Last Thursday I shared the first of Luneray‘s posts on buying a house. In today’s second part, she talks about the psychological impact of agreeing to an enormous loan.

We looked at more houses today, but we didn’t see anything that we liked more than the 50s time-warp, so we made an offer on that. You remember the 50s time-warp, don’t you? The one with the freezer in the bedroom? It is a very cute house, actually.

The house has been on the market for months. It’s an estate sale, and the heir lives in California. I don’t know if buyers just aren’t interested in the house, or if the heir is just asking too much. The price has been reduced a few times, but the realtor still thinks it’s too high (based on recent selling prices of other houses in the area that are the same size and in similar condition). So we offered $5000 less. If we get that, great. If she won’t budge from the current asking price, that’s fine too. As long as the inspection doesn’t turn up any fatal flaws, then we are okay with the current price.

Three days later…

The shock and enormity of actually buying a house are starting to sink in.

Last night, Oscar and I signed and initialed loan papers. Lots and lots of loan papers. I’m having trouble wrapping my brain around the concept that mortgage payment doesn’t mean house payment. Rent is rent. My current rent is $950 a month (which is below median for this neighborhood). The mortgage will be about $1150, which is about what I expected. However, the house payment is currently estimated at $1300, adding in taxes and various required natural disaster insurances. Homeowners insurance is separate. A person may not have a mortgage, but they will always have a house payment.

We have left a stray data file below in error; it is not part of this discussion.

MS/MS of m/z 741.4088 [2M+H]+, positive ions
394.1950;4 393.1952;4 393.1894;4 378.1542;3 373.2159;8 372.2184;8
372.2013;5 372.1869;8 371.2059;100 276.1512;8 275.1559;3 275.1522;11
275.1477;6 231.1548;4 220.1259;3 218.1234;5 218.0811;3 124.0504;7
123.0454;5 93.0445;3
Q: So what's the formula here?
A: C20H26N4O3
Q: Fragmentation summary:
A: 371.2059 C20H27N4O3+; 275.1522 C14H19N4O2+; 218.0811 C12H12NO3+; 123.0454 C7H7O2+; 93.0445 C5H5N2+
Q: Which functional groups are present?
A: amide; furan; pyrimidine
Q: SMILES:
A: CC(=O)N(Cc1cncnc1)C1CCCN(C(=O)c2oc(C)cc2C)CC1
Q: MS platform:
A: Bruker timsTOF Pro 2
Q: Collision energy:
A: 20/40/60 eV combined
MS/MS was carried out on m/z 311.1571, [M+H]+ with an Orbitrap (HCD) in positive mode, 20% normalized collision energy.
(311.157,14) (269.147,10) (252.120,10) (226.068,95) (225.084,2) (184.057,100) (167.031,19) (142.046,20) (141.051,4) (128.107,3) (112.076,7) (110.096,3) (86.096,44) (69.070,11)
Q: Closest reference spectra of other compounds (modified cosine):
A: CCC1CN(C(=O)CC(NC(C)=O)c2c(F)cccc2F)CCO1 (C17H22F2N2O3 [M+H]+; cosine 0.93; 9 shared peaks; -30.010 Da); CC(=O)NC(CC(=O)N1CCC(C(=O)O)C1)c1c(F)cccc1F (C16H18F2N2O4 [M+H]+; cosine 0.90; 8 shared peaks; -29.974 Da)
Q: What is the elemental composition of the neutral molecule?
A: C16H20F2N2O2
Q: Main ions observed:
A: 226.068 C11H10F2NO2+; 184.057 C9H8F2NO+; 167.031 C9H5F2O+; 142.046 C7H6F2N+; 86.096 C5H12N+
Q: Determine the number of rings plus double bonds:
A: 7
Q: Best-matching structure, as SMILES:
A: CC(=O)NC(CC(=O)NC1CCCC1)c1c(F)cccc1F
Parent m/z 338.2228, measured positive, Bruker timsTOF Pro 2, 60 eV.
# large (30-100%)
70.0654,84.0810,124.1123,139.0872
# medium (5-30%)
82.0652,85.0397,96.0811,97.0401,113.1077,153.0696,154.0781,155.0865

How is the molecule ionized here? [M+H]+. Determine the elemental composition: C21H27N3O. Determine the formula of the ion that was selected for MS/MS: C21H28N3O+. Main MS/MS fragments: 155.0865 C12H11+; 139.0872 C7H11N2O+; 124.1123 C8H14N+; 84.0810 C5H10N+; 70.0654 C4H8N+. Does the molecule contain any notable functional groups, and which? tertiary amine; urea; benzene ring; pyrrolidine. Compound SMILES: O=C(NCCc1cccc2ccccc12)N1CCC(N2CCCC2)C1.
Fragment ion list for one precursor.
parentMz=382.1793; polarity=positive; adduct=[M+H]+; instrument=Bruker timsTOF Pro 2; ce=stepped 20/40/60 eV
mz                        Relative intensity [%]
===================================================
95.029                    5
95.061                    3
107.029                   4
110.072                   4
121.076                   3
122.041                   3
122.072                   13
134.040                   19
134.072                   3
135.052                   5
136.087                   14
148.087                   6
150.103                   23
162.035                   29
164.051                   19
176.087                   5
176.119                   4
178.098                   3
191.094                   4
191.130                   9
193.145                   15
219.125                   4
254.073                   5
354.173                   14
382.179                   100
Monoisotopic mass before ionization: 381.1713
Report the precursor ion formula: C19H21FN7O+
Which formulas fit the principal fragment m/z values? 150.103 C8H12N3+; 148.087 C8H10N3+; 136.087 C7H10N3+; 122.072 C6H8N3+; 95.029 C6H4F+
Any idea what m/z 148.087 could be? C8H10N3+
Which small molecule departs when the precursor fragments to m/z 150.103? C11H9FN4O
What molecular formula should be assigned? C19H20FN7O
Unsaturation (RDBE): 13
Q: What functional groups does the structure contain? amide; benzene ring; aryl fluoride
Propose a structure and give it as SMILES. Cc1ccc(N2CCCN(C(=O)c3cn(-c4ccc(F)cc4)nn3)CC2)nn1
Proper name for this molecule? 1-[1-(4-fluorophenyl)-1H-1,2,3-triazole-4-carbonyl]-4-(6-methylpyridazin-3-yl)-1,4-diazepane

My big fear right now is: Will we actually be able to afford to live in this very modest, extremely inexpensive (by local standards) house? We already live a pretty pared-down lifestyle. We will essentially be doubling our housing costs, plus assuming all the maintenance expenses. I just got a promotion, but I haven’t started the job yet. The earliest I’ll see that salary increase is October 10th. (And you know that the raise is never quite as much as you expect it to be.)

Oscar’s supervisors said he’d be hired permanently at a higher rate, but they haven’t mentioned anything about that lately. I’m counting on him getting hired at the rate they promised. If that’s not going to happen, then I’d like to know now so that I can legally back out of the mortgage deal, hopefully without forfeiting the earnest money.

I’m in the freak-out stage right now — in time I’ll be able to address my concerns more rationally.

Buying a house — especially buying your first house — is emotionally draining. It’s scary. Thanks to Luneray for sharing her home-buying adventure with GRS readers.